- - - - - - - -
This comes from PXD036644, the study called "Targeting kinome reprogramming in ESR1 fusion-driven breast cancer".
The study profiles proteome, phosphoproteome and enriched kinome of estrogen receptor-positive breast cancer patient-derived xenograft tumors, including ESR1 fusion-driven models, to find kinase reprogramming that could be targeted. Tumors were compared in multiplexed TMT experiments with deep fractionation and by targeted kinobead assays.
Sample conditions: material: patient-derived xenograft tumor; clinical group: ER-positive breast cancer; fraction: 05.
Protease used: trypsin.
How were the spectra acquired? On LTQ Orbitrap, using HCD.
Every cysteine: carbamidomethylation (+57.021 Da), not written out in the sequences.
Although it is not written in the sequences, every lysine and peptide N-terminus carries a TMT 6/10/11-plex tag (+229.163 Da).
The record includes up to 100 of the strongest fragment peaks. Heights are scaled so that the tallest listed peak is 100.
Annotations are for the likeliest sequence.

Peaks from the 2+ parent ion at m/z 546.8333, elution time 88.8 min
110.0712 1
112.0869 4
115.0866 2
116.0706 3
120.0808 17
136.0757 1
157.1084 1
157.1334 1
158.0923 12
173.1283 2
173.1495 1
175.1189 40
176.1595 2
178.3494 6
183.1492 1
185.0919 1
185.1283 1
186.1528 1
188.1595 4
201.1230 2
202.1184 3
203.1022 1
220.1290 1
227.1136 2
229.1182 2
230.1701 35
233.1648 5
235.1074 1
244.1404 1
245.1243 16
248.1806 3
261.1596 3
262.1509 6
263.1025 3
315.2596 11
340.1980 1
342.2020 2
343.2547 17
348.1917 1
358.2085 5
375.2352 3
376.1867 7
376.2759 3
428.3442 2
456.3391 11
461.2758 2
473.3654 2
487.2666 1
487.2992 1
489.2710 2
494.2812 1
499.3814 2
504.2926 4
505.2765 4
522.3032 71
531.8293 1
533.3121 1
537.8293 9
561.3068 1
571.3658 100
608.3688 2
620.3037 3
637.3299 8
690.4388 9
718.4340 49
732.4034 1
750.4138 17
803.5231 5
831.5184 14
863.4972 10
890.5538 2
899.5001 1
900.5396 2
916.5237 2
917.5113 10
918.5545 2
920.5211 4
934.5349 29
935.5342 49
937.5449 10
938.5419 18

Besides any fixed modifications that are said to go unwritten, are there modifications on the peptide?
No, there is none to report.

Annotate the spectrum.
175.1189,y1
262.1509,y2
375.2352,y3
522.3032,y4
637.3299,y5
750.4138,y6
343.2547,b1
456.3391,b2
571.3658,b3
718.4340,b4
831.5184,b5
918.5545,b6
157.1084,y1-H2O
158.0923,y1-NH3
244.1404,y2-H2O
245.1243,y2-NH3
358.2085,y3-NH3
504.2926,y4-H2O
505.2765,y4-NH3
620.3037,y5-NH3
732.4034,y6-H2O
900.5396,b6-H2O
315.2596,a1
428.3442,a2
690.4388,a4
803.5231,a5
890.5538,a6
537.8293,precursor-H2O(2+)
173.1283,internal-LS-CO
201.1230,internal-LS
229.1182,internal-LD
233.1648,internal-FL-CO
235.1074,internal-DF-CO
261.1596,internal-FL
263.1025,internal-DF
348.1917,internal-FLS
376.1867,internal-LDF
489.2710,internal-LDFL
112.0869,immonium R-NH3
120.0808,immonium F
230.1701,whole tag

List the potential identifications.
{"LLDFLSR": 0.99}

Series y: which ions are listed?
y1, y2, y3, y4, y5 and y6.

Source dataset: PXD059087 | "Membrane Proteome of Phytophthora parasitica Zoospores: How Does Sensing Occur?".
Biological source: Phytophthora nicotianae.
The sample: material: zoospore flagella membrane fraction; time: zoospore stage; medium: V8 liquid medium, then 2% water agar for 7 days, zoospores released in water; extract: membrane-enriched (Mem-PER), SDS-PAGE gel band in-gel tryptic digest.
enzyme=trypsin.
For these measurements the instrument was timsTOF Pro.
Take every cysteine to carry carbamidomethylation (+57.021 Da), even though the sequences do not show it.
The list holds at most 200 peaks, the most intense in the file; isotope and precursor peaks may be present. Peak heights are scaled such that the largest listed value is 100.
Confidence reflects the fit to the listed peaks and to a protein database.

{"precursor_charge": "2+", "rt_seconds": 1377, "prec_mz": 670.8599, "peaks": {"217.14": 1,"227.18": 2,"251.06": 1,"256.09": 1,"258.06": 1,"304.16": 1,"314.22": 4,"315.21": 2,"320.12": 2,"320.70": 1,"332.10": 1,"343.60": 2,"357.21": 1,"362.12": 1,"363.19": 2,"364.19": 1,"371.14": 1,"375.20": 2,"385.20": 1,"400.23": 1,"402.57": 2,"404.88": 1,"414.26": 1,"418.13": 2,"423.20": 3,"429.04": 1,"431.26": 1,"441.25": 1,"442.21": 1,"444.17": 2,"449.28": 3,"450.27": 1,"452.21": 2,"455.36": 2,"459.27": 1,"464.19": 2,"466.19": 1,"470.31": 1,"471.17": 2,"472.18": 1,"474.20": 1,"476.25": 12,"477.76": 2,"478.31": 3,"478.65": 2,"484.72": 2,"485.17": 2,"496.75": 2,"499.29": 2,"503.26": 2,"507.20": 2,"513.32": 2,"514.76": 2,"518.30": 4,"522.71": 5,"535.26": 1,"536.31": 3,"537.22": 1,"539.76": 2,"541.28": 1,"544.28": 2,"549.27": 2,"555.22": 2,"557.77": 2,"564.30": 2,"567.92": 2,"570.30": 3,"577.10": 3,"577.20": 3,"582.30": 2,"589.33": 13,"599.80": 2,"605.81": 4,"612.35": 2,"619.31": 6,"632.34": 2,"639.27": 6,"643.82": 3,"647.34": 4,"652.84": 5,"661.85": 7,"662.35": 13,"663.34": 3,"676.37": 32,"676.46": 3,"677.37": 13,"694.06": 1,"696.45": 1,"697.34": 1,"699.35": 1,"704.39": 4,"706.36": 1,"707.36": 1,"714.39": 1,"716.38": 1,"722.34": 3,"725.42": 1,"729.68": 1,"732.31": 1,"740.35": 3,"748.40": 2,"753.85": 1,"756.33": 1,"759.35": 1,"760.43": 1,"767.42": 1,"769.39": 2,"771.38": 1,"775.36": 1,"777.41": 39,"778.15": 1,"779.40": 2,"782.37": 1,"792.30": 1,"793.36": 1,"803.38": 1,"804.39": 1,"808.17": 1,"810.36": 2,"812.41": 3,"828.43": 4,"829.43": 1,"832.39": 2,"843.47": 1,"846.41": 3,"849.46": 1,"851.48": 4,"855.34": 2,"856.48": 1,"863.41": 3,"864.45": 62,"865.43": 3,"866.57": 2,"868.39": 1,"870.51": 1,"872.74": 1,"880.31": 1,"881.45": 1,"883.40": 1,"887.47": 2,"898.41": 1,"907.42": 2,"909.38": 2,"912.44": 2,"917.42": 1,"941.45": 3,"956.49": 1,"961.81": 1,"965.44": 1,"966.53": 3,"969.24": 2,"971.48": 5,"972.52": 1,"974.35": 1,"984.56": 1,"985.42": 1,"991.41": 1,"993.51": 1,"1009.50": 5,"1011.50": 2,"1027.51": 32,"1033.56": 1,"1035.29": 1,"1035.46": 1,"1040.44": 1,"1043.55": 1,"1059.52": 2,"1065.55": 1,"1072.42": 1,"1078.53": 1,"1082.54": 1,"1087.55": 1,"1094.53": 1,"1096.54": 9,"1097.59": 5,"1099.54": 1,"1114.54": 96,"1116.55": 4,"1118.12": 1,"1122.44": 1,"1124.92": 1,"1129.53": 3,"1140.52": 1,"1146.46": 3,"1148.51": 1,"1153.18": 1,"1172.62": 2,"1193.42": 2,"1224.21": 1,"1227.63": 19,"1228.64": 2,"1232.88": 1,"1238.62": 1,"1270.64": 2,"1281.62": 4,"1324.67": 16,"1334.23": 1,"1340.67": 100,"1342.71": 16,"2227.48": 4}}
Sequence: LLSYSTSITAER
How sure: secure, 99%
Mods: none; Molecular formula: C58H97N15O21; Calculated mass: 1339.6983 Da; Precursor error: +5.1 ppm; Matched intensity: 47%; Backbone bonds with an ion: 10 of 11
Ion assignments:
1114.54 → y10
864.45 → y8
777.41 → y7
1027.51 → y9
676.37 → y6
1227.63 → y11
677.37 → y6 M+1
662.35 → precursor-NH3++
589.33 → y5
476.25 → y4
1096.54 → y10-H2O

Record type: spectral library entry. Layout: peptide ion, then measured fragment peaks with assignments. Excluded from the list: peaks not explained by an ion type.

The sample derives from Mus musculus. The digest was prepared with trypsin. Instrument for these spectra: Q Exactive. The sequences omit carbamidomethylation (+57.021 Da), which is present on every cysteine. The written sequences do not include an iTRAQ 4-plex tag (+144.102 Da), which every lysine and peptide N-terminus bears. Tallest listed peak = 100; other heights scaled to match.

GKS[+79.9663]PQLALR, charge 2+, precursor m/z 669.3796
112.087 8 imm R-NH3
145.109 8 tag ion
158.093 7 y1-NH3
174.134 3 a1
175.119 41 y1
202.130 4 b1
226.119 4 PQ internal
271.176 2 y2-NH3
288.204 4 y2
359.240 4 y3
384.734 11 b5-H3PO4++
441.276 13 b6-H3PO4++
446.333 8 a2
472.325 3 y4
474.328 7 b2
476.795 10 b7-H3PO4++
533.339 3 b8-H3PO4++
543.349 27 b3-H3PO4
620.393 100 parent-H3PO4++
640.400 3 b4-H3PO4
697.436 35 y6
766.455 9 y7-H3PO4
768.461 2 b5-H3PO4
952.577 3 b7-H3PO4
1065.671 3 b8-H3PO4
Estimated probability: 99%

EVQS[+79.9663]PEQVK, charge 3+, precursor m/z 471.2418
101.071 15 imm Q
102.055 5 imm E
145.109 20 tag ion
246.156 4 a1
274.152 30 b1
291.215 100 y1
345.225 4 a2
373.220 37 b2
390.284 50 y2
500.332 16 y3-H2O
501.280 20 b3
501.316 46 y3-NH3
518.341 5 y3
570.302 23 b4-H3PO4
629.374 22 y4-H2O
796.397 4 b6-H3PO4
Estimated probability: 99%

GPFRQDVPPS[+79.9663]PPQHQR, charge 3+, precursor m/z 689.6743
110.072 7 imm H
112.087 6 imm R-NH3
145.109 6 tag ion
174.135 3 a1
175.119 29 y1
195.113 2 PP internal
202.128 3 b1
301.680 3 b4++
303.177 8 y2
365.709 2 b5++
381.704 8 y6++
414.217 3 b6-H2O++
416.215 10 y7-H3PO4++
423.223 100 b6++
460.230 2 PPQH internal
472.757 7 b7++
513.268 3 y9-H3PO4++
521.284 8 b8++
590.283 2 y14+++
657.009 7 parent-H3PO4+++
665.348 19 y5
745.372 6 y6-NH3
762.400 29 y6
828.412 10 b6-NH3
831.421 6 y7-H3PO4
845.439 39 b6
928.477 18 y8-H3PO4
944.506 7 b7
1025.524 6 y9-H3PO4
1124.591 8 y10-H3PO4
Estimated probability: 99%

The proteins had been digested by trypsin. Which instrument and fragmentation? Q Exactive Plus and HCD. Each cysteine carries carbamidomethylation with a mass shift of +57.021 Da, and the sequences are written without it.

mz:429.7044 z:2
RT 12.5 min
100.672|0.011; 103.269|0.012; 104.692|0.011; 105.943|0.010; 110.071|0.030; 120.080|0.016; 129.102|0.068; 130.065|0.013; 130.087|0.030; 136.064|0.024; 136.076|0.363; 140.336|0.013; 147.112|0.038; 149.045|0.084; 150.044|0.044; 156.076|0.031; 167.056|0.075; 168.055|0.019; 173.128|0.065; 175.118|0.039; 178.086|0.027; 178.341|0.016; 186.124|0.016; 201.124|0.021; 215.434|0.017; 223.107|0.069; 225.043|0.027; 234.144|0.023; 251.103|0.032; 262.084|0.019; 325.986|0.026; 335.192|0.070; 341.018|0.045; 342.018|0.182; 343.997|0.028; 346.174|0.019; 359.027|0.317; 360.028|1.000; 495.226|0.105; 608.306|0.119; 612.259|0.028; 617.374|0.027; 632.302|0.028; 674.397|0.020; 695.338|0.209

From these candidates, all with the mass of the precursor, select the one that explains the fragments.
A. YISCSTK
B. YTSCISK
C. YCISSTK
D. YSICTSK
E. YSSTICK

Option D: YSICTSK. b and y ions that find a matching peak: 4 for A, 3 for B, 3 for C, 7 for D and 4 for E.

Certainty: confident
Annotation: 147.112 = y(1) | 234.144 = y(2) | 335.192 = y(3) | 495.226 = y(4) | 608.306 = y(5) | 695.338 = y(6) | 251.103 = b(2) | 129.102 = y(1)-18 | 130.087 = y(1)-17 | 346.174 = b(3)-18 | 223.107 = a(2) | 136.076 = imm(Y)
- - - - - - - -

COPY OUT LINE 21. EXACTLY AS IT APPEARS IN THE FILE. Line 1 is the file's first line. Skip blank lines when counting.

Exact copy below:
173.1495 1